By Walter J. O’Neill, Jr
It was a unique protest with organizers being current and past students of Ocean Township.
Held on June 27, with a rally starting in Joe Palaia Park and then marching up Deal Road to police headquarters where the OT governing body represented by Councilmen Robert Accera and David Fisher and Councilwoman Margie Donlon, presented the planners with a proclamation and Senator Vin Gopal was present to show his support and spoke about what needs to be done.
Accera said that rallies are fine but “we need to start a conversation. I’m always available and my phone number is listed on the website and facebook. Reach out to me.”
Recent eighth grade graduate Alexa Parchment told the crowd from the Joe Palaia stage that from a very young age she remembered her parents telling her she couldn’t do everything her friends do, and that she would have to work twice as hard to get half of what others got. “Now that I am going into high school I understand why my parents told me that. It’s because of the color of my skin,” said Parchment. She also said that she was surrounded by white privileged people who could get a job and not get hunted down because of their race. “Unlike my white counterparts, I cannot play with a toy gun at a park, or even doing something as simple as taking a walk or eating Skittles without the possibly being seen as a threat or killed by police or anyone with a gun.”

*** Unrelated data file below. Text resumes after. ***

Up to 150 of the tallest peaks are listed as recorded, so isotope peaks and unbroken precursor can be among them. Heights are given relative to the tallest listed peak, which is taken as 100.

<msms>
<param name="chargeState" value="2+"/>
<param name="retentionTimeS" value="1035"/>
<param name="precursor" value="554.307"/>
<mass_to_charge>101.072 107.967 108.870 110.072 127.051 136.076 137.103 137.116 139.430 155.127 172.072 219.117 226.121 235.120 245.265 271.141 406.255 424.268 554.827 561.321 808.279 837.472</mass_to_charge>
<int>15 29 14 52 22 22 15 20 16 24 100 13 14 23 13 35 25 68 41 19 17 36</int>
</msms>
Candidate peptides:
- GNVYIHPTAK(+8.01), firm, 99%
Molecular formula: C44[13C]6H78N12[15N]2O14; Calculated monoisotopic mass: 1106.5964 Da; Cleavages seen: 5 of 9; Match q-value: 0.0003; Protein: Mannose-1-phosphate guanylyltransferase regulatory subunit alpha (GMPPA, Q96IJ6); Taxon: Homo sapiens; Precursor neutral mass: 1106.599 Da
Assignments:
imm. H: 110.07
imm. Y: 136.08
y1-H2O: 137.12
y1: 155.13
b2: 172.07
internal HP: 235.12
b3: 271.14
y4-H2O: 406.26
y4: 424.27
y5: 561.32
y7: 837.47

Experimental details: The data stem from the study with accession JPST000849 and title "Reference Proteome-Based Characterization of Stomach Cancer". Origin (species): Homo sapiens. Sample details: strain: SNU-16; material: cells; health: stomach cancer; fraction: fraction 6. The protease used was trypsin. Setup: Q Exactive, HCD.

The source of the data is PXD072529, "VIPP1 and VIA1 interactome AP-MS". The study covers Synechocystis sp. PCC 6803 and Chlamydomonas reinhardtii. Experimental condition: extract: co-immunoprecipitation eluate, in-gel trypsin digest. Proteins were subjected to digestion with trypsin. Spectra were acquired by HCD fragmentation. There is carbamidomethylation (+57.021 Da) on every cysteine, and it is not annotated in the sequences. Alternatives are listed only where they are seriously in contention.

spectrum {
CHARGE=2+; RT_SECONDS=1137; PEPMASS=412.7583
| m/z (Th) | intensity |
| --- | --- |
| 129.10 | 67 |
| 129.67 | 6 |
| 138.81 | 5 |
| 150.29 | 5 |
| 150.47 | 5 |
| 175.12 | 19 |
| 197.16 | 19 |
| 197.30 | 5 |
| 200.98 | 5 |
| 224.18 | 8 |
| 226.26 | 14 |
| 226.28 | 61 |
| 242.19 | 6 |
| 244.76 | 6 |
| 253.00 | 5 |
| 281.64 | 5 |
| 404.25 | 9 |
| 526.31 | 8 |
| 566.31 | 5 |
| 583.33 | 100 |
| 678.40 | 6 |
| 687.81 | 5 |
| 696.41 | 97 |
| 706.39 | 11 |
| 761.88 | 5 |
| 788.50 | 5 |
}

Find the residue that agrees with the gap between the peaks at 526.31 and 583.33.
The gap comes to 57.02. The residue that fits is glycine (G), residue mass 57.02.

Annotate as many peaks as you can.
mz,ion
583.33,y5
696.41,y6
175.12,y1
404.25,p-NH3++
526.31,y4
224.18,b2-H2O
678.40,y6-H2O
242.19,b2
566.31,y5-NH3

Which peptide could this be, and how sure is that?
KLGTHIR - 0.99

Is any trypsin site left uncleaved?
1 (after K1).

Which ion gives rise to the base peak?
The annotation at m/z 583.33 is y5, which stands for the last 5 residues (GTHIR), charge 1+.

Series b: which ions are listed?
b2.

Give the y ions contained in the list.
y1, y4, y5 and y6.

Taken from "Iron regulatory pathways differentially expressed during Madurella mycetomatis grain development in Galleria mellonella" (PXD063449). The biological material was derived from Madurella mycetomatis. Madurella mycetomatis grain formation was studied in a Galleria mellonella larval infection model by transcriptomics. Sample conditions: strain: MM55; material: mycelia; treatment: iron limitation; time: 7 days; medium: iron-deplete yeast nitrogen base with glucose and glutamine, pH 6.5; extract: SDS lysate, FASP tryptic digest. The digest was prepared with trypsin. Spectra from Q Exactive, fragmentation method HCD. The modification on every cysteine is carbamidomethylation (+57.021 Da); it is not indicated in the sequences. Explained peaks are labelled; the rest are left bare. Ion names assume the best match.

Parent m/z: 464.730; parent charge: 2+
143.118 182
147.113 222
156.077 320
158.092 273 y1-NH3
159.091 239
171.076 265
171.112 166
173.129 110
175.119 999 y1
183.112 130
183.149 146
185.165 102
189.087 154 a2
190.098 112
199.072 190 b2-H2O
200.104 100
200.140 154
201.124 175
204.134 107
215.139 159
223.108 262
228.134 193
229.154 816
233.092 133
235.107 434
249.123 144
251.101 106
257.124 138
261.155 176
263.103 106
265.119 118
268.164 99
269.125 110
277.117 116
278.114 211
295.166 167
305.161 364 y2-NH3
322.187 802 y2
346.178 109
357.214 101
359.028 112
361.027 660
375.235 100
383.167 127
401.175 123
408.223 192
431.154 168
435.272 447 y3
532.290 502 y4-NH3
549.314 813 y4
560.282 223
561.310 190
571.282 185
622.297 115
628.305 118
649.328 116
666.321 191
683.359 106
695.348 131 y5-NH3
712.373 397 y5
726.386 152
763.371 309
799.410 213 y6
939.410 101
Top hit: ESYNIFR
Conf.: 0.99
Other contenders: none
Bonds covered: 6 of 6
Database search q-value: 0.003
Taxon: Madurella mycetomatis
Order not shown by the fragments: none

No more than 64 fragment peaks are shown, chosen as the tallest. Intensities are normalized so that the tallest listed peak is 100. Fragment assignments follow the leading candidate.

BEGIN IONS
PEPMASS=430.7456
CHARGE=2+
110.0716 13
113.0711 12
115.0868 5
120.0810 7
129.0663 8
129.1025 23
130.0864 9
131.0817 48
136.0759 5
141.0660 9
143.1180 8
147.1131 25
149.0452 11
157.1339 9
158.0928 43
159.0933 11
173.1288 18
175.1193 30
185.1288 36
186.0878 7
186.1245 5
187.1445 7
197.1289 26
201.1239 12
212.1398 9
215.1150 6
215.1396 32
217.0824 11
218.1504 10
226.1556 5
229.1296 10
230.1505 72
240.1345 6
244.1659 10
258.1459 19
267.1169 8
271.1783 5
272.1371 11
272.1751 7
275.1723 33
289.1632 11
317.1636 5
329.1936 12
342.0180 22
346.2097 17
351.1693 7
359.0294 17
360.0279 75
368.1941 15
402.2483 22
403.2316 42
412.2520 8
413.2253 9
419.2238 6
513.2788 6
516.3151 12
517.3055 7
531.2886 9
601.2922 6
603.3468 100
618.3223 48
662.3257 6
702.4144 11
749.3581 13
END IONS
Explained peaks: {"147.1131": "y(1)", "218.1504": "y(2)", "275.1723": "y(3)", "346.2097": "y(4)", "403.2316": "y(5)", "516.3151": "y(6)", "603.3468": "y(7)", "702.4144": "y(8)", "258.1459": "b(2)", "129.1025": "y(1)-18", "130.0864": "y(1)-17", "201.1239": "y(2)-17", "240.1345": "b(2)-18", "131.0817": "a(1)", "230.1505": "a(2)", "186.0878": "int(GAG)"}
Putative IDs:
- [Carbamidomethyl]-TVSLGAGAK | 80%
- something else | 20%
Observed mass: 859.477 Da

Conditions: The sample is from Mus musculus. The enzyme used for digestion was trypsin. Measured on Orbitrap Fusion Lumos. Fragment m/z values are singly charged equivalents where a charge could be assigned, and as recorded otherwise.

Police should not be able to take the lives of our black men, women, girls and boys because they appear to be a threat. “My skin color should not be a death sentence, but it is,” Parchment said. Adding that it was very upsetting to her because every time she sees another black person’s life taken by the police, she thinks the next one could be someone she knows and loves. “The George Floyd case is a symbol of how America treats minorities. How the black man cries for help and how the white man just sits there and watches him suffocate with hate in his eyes,” said Parchment.